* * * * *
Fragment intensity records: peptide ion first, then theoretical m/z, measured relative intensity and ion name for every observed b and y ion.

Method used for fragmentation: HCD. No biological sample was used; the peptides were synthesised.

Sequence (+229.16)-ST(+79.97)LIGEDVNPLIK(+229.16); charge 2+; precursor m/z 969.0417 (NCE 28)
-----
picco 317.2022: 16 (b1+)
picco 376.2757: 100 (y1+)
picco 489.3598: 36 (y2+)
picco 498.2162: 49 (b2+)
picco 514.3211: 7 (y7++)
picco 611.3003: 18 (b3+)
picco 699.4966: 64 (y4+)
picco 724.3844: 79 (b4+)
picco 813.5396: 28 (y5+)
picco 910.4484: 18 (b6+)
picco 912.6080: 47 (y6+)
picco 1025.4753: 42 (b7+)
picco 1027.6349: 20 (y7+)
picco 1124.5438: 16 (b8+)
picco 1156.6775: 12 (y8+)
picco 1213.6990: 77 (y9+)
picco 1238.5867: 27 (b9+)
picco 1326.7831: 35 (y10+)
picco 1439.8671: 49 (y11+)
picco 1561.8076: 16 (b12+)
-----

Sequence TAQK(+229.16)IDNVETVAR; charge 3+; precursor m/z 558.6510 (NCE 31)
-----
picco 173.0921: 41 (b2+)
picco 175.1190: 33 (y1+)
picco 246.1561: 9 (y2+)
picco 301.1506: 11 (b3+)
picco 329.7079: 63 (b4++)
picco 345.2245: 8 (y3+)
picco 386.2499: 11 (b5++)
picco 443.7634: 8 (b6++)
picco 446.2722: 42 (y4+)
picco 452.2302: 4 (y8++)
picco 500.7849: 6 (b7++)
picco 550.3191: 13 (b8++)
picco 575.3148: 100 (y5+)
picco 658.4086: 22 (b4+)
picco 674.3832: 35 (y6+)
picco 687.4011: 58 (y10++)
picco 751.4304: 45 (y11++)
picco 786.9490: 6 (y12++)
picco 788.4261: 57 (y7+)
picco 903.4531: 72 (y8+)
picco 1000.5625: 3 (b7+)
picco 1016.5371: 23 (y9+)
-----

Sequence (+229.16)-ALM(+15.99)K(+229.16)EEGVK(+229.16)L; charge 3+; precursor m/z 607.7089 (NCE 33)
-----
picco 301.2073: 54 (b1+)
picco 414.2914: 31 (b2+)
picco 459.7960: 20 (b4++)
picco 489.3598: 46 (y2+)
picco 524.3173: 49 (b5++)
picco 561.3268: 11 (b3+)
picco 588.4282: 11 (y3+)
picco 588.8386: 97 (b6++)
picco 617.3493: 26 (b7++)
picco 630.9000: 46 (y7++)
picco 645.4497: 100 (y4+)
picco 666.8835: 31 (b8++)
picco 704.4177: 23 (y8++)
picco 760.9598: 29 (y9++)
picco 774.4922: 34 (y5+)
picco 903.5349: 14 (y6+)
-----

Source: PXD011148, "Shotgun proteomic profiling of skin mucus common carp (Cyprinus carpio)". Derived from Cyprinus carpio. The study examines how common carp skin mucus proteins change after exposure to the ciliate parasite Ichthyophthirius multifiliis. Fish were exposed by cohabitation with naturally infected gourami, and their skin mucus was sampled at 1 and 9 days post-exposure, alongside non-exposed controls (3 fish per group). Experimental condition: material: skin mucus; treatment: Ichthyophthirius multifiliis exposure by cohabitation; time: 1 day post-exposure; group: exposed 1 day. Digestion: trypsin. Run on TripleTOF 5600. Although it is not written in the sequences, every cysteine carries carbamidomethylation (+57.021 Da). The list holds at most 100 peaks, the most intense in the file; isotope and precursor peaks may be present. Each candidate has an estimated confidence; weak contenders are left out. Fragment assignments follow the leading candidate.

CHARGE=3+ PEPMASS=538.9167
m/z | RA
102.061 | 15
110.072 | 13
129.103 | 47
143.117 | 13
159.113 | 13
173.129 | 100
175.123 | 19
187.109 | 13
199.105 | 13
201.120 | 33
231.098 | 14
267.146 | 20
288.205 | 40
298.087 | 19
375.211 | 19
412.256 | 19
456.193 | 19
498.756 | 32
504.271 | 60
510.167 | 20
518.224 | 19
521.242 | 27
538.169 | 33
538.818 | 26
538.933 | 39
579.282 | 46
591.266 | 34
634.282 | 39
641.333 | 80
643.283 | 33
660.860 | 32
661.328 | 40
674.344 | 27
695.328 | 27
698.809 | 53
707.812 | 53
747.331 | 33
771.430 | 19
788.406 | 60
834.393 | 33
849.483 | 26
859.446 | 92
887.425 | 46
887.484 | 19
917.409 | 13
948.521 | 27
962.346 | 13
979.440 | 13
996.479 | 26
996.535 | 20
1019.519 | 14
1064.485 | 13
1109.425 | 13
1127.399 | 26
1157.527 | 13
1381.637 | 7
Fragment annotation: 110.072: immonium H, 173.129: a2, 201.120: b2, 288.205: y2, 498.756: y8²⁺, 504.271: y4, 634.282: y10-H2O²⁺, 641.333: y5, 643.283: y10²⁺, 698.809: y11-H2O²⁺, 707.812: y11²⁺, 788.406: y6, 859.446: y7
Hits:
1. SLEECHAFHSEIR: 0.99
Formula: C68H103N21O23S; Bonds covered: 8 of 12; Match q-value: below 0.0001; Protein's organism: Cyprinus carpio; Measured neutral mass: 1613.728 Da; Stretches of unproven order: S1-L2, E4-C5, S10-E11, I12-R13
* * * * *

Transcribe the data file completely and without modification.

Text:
Fragment intensity records: peptide ion first, then theoretical m/z, measured relative intensity and ion name for every observed b and y ion.

Method used for fragmentation: HCD. No biological sample was used; the peptides were synthesised.

Sequence (+229.16)-ST(+79.97)LIGEDVNPLIK(+229.16); charge 2+; precursor m/z 969.0417 (NCE 28)
-----
picco 317.2022: 16 (b1+)
picco 376.2757: 100 (y1+)
picco 489.3598: 36 (y2+)
picco 498.2162: 49 (b2+)
picco 514.3211: 7 (y7++)
picco 611.3003: 18 (b3+)
picco 699.4966: 64 (y4+)
picco 724.3844: 79 (b4+)
picco 813.5396: 28 (y5+)
picco 910.4484: 18 (b6+)
picco 912.6080: 47 (y6+)
picco 1025.4753: 42 (b7+)
picco 1027.6349: 20 (y7+)
picco 1124.5438: 16 (b8+)
picco 1156.6775: 12 (y8+)
picco 1213.6990: 77 (y9+)
picco 1238.5867: 27 (b9+)
picco 1326.7831: 35 (y10+)
picco 1439.8671: 49 (y11+)
picco 1561.8076: 16 (b12+)
-----

Sequence TAQK(+229.16)IDNVETVAR; charge 3+; precursor m/z 558.6510 (NCE 31)
-----
picco 173.0921: 41 (b2+)
picco 175.1190: 33 (y1+)
picco 246.1561: 9 (y2+)
picco 301.1506: 11 (b3+)
picco 329.7079: 63 (b4++)
picco 345.2245: 8 (y3+)
picco 386.2499: 11 (b5++)
picco 443.7634: 8 (b6++)
picco 446.2722: 42 (y4+)
picco 452.2302: 4 (y8++)
picco 500.7849: 6 (b7++)
picco 550.3191: 13 (b8++)
picco 575.3148: 100 (y5+)
picco 658.4086: 22 (b4+)
picco 674.3832: 35 (y6+)
picco 687.4011: 58 (y10++)
picco 751.4304: 45 (y11++)
picco 786.9490: 6 (y12++)
picco 788.4261: 57 (y7+)
picco 903.4531: 72 (y8+)
picco 1000.5625: 3 (b7+)
picco 1016.5371: 23 (y9+)
-----

Sequence (+229.16)-ALM(+15.99)K(+229.16)EEGVK(+229.16)L; charge 3+; precursor m/z 607.7089 (NCE 33)
-----
picco 301.2073: 54 (b1+)
picco 414.2914: 31 (b2+)
picco 459.7960: 20 (b4++)
picco 489.3598: 46 (y2+)
picco 524.3173: 49 (b5++)
picco 561.3268: 11 (b3+)
picco 588.4282: 11 (y3+)
picco 588.8386: 97 (b6++)
picco 617.3493: 26 (b7++)
picco 630.9000: 46 (y7++)
picco 645.4497: 100 (y4+)
picco 666.8835: 31 (b8++)
picco 704.4177: 23 (y8++)
picco 760.9598: 29 (y9++)
picco 774.4922: 34 (y5+)
picco 903.5349: 14 (y6+)
-----

Source: PXD011148, "Shotgun proteomic profiling of skin mucus common carp (Cyprinus carpio)". Derived from Cyprinus carpio. The study examines how common carp skin mucus proteins change after exposure to the ciliate parasite Ichthyophthirius multifiliis. Fish were exposed by cohabitation with naturally infected gourami, and their skin mucus was sampled at 1 and 9 days post-exposure, alongside non-exposed controls (3 fish per group). Experimental condition: material: skin mucus; treatment: Ichthyophthirius multifiliis exposure by cohabitation; time: 1 day post-exposure; group: exposed 1 day. Digestion: trypsin. Run on TripleTOF 5600. Although it is not written in the sequences, every cysteine carries carbamidomethylation (+57.021 Da). The list holds at most 100 peaks, the most intense in the file; isotope and precursor peaks may be present. Each candidate has an estimated confidence; weak contenders are left out. Fragment assignments follow the leading candidate.

CHARGE=3+ PEPMASS=538.9167
m/z | RA
102.061 | 15
110.072 | 13
129.103 | 47
143.117 | 13
159.113 | 13
173.129 | 100
175.123 | 19
187.109 | 13
199.105 | 13
201.120 | 33
231.098 | 14
267.146 | 20
288.205 | 40
298.087 | 19
375.211 | 19
412.256 | 19
456.193 | 19
498.756 | 32
504.271 | 60
510.167 | 20
518.224 | 19
521.242 | 27
538.169 | 33
538.818 | 26
538.933 | 39
579.282 | 46
591.266 | 34
634.282 | 39
641.333 | 80
643.283 | 33
660.860 | 32
661.328 | 40
674.344 | 27
695.328 | 27
698.809 | 53
707.812 | 53
747.331 | 33
771.430 | 19
788.406 | 60
834.393 | 33
849.483 | 26
859.446 | 92
887.425 | 46
887.484 | 19
917.409 | 13
948.521 | 27
962.346 | 13
979.440 | 13
996.479 | 26
996.535 | 20
1019.519 | 14
1064.485 | 13
1109.425 | 13
1127.399 | 26
1157.527 | 13
1381.637 | 7
Fragment annotation: 110.072: immonium H, 173.129: a2, 201.120: b2, 288.205: y2, 498.756: y8²⁺, 504.271: y4, 634.282: y10-H2O²⁺, 641.333: y5, 643.283: y10²⁺, 698.809: y11-H2O²⁺, 707.812: y11²⁺, 788.406: y6, 859.446: y7
Hits:
1. SLEECHAFHSEIR: 0.99
Formula: C68H103N21O23S; Bonds covered: 8 of 12; Match q-value: below 0.0001; Protein's organism: Cyprinus carpio; Measured neutral mass: 1613.728 Da; Stretches of unproven order: S1-L2, E4-C5, S10-E11, I12-R13